Your Ultimate Security Guide: iOS

I am thrilled to announce the upcoming August 20th release of Your Ultimate Security Guide: iOS!  The second book in the series, Your Ultimate Security Guide: iOS is intended to help the layman with both basic digital security and in the development of a comprehensive digital security perimeter.  Written in plain English, Your Ultimate Security Guide: iOS takes a step-by-step approach to enhancing mobile device security, and will help you reclaim some privacy in both the physical and digital realms.

Your Ultimate Security Guide IOS - 3DSome of the techniques readers of this book will understand how to employ include:

  • Harden the iOS operating system by manipulating nearly every setting that impacts security and/or privacy
  • Use password managers to create and use strong usernames, passwords, and to employ two-factor authentication
  • Use apps that provide end-to-end encryption for your text, voice, email, and chat communications, and take steps to mitigate location tracking and other metadata collection
  • Use “disposable” phone numbers to protect your real number from data marketers, telemarketers, and lower your online profile
  • Lock down your Wi-Fi network and protect your internet traffic using virtual private networks
  • Replace a variety of insecure native apps with security- and privacy-focused alternatives
  • Protect your sensitive online accounts through a comprehensive, systematic approach
  • Employ best practices to lower online exposure and minimize your attack surface

Look for Your Ultimate Security Guide: iOS on Amazon on August 20th.

USB Flash Drives

Since YUSG: Win7 was released, several of you have asked which USB flash drives I prefer.  There are two that I use on a daily basis for my backups, the Kingston Data Traveler and the SanDisk Cruzer Fit.

The Kingston Digital DataTraveler SE9 64GB USB 2.0 Flash Drive. I like this flash drive because it is rugged and can survive life on my keychain; I have had the same one for almost eighteen months now and it is still going strong. There is a new version that is USB 3.0 capable but I have yet to try it (link HERE).  Though I am quite certain it performs, the redesigned keychain hole doesn’t look as sturdy.  I intend to get my hands on one in the coming weeks and report back.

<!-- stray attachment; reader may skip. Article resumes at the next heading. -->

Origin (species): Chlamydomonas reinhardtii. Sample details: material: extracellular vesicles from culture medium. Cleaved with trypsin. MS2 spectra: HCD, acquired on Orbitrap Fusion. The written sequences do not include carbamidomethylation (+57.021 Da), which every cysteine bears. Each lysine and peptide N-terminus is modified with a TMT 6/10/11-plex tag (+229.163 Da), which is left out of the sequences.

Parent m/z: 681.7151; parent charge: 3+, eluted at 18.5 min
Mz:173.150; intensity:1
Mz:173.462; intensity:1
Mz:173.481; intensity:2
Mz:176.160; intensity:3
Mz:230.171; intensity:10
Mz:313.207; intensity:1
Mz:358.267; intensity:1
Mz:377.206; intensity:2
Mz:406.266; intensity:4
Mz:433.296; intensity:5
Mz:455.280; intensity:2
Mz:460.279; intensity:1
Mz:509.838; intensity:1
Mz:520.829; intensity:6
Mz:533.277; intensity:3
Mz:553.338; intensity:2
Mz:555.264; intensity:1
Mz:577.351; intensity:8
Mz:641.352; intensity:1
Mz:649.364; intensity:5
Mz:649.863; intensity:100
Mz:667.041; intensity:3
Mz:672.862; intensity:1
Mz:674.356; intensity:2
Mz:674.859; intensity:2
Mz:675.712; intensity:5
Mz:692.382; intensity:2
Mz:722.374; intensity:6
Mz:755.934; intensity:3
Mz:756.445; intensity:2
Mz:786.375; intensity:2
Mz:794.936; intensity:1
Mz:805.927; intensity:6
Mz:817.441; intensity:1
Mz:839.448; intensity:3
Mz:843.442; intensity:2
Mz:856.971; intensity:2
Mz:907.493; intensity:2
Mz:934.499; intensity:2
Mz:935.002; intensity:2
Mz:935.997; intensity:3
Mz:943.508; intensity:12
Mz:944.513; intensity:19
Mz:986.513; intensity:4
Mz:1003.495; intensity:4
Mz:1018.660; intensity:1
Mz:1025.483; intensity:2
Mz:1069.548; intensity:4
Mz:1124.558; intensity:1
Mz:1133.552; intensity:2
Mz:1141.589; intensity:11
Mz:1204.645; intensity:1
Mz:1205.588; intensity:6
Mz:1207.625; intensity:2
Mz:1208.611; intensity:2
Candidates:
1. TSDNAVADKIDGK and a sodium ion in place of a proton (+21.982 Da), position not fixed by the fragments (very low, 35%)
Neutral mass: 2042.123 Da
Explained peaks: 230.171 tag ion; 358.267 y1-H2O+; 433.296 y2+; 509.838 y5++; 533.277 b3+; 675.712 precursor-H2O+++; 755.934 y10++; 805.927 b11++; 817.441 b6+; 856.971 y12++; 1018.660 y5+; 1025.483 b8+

The other USB flash drive I use is the SanDisk Cruzer Fit CZ33 64GB USB 2.0 Low-Profile Flash Drive. This flash drive is low-profile enough to remain in my USB port full-time and does not snag when taking my laptop in and out of a bag. I have two of these, and one of the two is always in my machine being backed up by CryptSync and the other is at my offsite backup location. There is also a USB 3.0 version of this drive available and I have tried it but do not prefer it because it is much larger and sticks out much further (link HERE). This is probably not an issue if you primarily utilize a desktop PC or travel with your laptop infrequently.

All three of the flash drives I use for backups are full-disk encrypted with TrueCrypt.

The 64 Gb versions of the SanDisk Cruzer Fit (left) and the Kingston Data Traveler.
The 64 Gb versions of the SanDisk Cruzer Fit (left) and the Kingston Data Traveler.